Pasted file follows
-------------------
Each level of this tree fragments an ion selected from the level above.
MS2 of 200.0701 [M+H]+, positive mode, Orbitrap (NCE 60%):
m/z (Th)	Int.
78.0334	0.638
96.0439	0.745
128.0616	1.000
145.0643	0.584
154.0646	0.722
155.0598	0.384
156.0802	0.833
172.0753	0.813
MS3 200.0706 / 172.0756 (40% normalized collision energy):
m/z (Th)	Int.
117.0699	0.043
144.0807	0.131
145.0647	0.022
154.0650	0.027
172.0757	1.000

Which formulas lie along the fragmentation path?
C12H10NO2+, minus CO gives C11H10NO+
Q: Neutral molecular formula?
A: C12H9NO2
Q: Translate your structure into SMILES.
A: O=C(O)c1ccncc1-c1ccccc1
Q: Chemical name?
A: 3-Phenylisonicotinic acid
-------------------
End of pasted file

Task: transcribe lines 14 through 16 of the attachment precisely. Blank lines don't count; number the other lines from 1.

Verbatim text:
117.0699	0.043
144.0807	0.131
145.0647	0.022